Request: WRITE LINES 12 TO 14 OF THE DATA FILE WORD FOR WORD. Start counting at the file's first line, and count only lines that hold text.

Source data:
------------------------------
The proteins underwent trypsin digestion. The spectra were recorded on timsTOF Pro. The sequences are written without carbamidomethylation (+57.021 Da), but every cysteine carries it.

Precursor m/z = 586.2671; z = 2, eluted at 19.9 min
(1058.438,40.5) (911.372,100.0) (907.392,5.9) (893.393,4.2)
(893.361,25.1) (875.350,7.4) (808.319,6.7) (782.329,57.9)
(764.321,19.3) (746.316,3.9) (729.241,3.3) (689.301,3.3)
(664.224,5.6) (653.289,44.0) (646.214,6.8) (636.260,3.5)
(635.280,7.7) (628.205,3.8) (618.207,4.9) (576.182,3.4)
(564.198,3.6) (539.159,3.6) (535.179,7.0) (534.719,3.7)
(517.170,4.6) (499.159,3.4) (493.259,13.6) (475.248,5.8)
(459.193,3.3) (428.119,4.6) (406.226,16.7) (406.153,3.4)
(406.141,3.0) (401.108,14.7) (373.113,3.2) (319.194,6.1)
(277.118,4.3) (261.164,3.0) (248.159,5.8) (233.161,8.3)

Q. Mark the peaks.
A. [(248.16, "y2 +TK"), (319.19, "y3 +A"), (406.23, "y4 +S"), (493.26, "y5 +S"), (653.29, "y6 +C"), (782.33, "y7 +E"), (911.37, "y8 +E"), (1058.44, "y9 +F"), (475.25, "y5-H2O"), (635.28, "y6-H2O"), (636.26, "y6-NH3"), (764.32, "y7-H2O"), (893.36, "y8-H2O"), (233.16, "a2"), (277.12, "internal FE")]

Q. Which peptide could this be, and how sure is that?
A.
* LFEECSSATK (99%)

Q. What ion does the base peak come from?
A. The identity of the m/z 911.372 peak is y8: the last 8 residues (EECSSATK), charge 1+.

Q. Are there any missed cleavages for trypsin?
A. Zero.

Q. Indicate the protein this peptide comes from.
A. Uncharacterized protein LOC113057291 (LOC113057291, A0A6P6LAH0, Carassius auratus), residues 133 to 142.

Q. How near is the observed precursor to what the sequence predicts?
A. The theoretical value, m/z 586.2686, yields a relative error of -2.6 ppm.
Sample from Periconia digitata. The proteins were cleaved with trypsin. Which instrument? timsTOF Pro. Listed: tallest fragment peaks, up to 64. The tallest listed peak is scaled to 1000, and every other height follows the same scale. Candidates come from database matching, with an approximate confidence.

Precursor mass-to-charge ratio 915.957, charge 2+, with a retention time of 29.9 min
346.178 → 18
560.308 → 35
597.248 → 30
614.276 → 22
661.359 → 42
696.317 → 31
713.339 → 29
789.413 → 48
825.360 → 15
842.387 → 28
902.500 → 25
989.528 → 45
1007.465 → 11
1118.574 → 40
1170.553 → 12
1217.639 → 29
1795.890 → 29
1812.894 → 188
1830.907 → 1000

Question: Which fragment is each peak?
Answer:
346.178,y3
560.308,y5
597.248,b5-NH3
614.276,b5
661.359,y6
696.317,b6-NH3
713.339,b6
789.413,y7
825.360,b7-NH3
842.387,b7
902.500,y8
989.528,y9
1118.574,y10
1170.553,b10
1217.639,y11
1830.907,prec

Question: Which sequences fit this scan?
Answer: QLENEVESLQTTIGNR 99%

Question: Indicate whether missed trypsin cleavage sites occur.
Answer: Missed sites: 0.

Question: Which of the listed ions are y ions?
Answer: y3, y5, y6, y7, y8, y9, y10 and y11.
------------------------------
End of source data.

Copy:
(277.118,4.3) (261.164,3.0) (248.159,5.8) (233.161,8.3)

Q. Mark the peaks.
A. [(248.16, "y2 +TK"), (319.19, "y3 +A"), (406.23, "y4 +S"), (493.26, "y5 +S"), (653.29, "y6 +C"), (782.33, "y7 +E"), (911.37, "y8 +E"), (1058.44, "y9 +F"), (475.25, "y5-H2O"), (635.28, "y6-H2O"), (636.26, "y6-NH3"), (764.32, "y7-H2O"), (893.36, "y8-H2O"), (233.16, "a2"), (277.12, "internal FE")]